Philippe was a great Anglophile and he carefully cultivated a friendship with the Prince, while the French royal court frowned on him for his political activity. He transformed the Palais-Royal, filling it with cafés that became the meeting places of advocates of free expression and critics of the monarchy. There, Saint-Georges met the radical writer Jacques Pierre Brissot, who in 1787, with the Marquis de Lafayette, the Abbé Grégoire, the Duc de la Rochefoucauld, and others, formed the Society of the Friends of Blacks, to work for the abolition of slavery. The committee did not work for long; it was soon overtaken by the Revolution.

Marie Antoinette hated the Duke of Orléans, but Saint-Georges nonetheless remained loyal to him. Banat asks what kind of inner struggle Saint-Georges may have undergone before he turned against “that grand society which, even if only within certain limits, had accepted and nurtured him.” When the Bastille fell, Saint-Georges was again in England, as the duke’s emissary to the Prince of Wales at Brighton. On the first anniversary of the fall of the Bastille, Philippe was back in Paris, and Saint-Georges was in the northern city of Lille, presumably acting as the duke’s agent on the frontier with the Austrian Netherlands.

Saint-Georges fell ill and while convalescing wrote his last opéra comique. When he recovered in 1790, he quit the private service of Philippe to enlist in the National Guard as a captain. The debate on slavery in the Assembly decided him firmly in favor of the Revolution.7 In 1792, the Assembly formed a regiment of men of color and named Saint-Georges its colonel. He led his men skillfully; according to one contemporary account, he was “a good chief fulfilling perfectly his duty of Patriot.” But despite his apparent commitment to the revolutionary cause, Saint-Georges’s position was not secure.

France was caught up in the Great Terror. Philippe Égalité, as the duke had become known, his secretary, Laclos, and Saint-Georges were denounced to the Committee of Public Safety in 1793, and Philippe Égalité, who had voted for the execution of the King the previous year, was guillotined. Though Saint-Georges had been a loyal soldier, he was stripped of his command following Marat’s assassination and imprisoned at Hondainville. The reasons for his arrest were never made clear, but, as Banat writes,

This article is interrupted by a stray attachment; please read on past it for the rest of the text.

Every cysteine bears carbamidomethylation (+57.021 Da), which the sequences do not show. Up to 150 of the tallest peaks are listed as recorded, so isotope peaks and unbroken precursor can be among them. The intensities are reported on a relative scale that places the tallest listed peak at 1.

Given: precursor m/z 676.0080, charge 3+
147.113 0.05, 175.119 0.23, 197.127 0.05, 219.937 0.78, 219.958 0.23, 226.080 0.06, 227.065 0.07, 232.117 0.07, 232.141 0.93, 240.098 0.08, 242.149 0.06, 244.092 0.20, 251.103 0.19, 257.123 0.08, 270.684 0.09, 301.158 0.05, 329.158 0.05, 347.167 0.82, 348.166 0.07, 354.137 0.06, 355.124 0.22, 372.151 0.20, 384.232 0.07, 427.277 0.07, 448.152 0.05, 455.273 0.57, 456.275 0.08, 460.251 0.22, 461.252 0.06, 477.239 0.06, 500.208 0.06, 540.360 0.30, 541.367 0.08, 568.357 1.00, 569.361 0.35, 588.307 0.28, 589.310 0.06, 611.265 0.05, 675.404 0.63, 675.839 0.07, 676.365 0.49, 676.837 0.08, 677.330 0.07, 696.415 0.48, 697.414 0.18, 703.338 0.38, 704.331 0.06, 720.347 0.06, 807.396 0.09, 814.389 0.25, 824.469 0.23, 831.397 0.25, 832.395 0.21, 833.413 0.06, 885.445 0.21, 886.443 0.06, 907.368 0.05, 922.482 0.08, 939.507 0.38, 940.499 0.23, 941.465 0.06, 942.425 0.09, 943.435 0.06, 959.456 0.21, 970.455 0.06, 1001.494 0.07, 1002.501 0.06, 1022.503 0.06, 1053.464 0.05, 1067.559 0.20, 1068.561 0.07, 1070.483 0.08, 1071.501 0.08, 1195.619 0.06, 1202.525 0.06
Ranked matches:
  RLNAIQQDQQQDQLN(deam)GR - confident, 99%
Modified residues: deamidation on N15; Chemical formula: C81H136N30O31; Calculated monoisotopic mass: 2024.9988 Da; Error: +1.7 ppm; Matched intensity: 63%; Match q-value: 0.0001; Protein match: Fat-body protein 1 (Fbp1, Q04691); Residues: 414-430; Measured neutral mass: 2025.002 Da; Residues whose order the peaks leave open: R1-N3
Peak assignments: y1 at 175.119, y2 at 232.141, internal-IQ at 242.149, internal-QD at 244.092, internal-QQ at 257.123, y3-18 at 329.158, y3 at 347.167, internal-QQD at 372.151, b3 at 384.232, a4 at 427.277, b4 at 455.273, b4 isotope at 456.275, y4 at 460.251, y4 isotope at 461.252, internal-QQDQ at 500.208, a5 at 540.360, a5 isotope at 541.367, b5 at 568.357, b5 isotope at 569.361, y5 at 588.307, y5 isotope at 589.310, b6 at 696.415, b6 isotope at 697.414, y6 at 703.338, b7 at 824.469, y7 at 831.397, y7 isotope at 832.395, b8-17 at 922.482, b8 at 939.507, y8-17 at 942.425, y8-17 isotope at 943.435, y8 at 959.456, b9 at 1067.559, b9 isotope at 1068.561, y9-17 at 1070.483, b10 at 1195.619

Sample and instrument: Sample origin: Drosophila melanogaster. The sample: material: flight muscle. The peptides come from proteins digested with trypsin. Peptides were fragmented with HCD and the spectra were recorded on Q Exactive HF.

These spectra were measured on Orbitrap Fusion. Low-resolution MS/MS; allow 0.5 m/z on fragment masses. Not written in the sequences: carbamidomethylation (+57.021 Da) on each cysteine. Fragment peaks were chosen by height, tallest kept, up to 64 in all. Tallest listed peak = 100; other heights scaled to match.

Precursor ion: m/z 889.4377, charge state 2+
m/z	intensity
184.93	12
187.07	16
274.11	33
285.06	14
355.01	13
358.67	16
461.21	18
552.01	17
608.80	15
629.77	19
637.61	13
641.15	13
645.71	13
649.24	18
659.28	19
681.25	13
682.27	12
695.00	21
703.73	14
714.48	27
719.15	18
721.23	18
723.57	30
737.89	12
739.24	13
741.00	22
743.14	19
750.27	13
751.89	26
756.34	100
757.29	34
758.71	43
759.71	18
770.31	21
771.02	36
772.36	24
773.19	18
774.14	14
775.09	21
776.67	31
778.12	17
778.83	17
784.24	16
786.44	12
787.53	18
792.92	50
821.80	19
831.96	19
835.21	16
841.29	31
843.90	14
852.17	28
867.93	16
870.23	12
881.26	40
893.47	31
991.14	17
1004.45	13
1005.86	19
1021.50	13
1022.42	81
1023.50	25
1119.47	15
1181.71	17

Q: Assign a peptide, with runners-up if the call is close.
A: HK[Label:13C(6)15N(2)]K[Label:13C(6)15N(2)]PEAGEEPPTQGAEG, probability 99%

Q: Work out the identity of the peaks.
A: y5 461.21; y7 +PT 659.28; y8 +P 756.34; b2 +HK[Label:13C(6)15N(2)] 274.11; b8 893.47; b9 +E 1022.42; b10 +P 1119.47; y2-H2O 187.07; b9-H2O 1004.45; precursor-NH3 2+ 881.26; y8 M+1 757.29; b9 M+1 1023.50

under the new law, Saint-Georges could have been considered suspect …for any number of crimes…. As a former gendarme of the king and ci devant chevalier, he belonged to the nobility: he had consorted with the queen, now awaiting trial; with the Duke of Orléans…now under arrest; with the Prince of Wales, an enemy of France…. He could have been arrested for any of those reasons.

He was freed after eleven months, but never restored to his regiment. His extant letters are addressed to the Revolutionary bureaucracy, futile petitions to have his honor satisfied and his salary paid.

After the Terror, in 1796, Saint-Georges accompanied a commission sent to Saint-Domingue to confront Andre Rigaud, a mulatto who, while Toussaint L’Ouverture was fighting the English, was enslaving blacks and whites alike in the territory under his control. Saint-Georges may have hoped that he could do something at last about slavery, but he found savage racial strife and “a maelstrom of hatred,” as Banat writes, between mulattos and blacks. The envoys narrowly escaped with their lives. Back in Paris, many of his close friends had perished on the guillotine. Overwhelmed by the Revolution, Saint-Georges stopped writing music, but the last mention of him in the Paris press indicates that he was still leading an orchestra. A civil war in Haiti, “the War of the Knives,” had broken out as Saint-Georges lay dying in Paris in 1799. No one knows where he is buried.

This Issue

August 16, 2007